When I say relevant content, I don’t just mean content that’s relevant to your buyer persona and your targeted groups, I mean content that’s contextually relevant to your customers at a specific point in their journey.

Remember, inbound marketing is all about earning a customer’s attention and trust and helping them solve a problem they have. If you rush them to the decision stage by asking them to make a purchase on the first encounter, then you risk being seen as pushy and losing your potential lead.

You want your content to guide your leads along their journey, showing them why your product is the right one for them before inviting them to commit to anything. Having a strong content map is very important for your dynamic content strategy.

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Image from webfx.com

Step 5 - Create Strong Content

As advantageous as data-driven marketing is, you shouldn’t forget that content marketing is primarily content-driven. Choosing the right content should come primarily down to what your brand is, who you’re marketing to, and, yes, the context of where they are in their journey.

Each type of content has its own pros and cons, as well as where they’d be best positioned in the buyer’s journey.

Blog articles are a classic form of marketing content, though according to Yum Yum Videos, video content is fast becoming very popular in the marketing sphere. You can use both of these anywhere during the buyer’s journey.

Content like testimonials are best positioned for the buyer in the awareness stage to build trust and awareness for your brand, while case studies are better suited to be shown to people who are farther along in their journey, as they offer more in-depth looks at what your company does.

Imagination is your limit when it comes to creating content that’s relevant to your customer’s needs. Having good content could be a make or break your hard-fought attempts to drive conversions, so whether you deploy articles, videos, ebooks, or interactive content, make it count!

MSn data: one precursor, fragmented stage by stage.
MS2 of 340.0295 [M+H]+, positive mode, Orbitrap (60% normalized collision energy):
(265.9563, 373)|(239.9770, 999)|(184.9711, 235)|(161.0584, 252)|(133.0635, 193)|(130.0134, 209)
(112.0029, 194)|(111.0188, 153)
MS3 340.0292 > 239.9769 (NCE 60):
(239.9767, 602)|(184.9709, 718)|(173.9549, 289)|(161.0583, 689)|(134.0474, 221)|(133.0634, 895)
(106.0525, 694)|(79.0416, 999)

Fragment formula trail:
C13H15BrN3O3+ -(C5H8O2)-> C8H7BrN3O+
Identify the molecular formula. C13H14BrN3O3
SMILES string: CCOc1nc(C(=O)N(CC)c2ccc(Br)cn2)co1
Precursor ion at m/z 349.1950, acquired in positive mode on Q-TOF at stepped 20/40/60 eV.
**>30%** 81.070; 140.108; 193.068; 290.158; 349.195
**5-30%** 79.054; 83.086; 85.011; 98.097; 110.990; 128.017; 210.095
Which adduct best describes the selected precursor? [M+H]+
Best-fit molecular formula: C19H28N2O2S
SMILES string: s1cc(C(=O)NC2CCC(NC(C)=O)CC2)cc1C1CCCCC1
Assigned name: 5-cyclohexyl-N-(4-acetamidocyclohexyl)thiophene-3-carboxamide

Step 6 - Deploy in the Relevant Channels

We no longer live in an age where putting your ad in the newspaper and on flyers and hoping for the best is an effective marketing strategy. Ad targeting has now become so sophisticated that you can have your ads be shown to very specific groups of people, minimizing the amount of ad spend you waste.

Do your customers hang out on social media? Do most of your leads come in from Google? Optimizing your website for search engine optimization, investing in PPC and spending on Facebook ads are great ways to attract customers in the awareness and consideration stages, depending on what platforms work best for your business.

If potential leads have left your site, then investing in RLSA and display retargeting campaigns could help them continue along their journey with you and drive conversions.

Remember, it’s all about context and where your leads are along their journeys.

 

Step 7 - Craft Converting CTAs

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Image from netflix.com

Calls-to-action and conversions don’t necessarily have connect your customers to a sales page. Depending on which stage they’re on, a well-placed CTA drive your leads further down the sales funnel through the use of lead magnets and similar “hooks”.

Just like everything else in a dynamic content framework, designing different landing pages and CTAs for potential buyers that are on different parts of their journey creates relevant and helpful pages that your potential leads love, whether it be downloading an ebook to guide the buyer into the evaluation stage, or offering a free trial of your software to help push someone into the decision stage.

 

Step 8 - Analyze and Optimize

Once you’ve done steps one through seven, the final step is to put your dynamic smart content framework in place… and wait and see what happens.

See, as the name implies, a dynamic content framework is always changing. It’s never perfect, and it needs to constantly improve itself.

As the new customers pour in, you’ll be collecting more data from them, whether the content is relevant to different stages of the buyer’s journey, whether more targeted groups arise or whether or not the channel you chose to advertise on was a good fit for you or not.

Once you have enough data, you begin anew, analyzing it and building upon your dynamic content framework once more. If you do everything right, you’ll only see your sales and conversion numbers go up and up as you improve your marketing strategies.

 

Conclusion

A dynamic smart content framework is a long-term investment, but it ultimately pays off. Web marketing is increasingly becoming more and more personalized as public perception of traditional outbound marketing tactics becomes more negative over time. People react more to their problems being taken care of, to get content that helps them solve the problems and make decisions in their life.

This article should show you that above all, natural, organic content with the context of the buyer’s mindset in mind is an essential part of any content marketing strategy.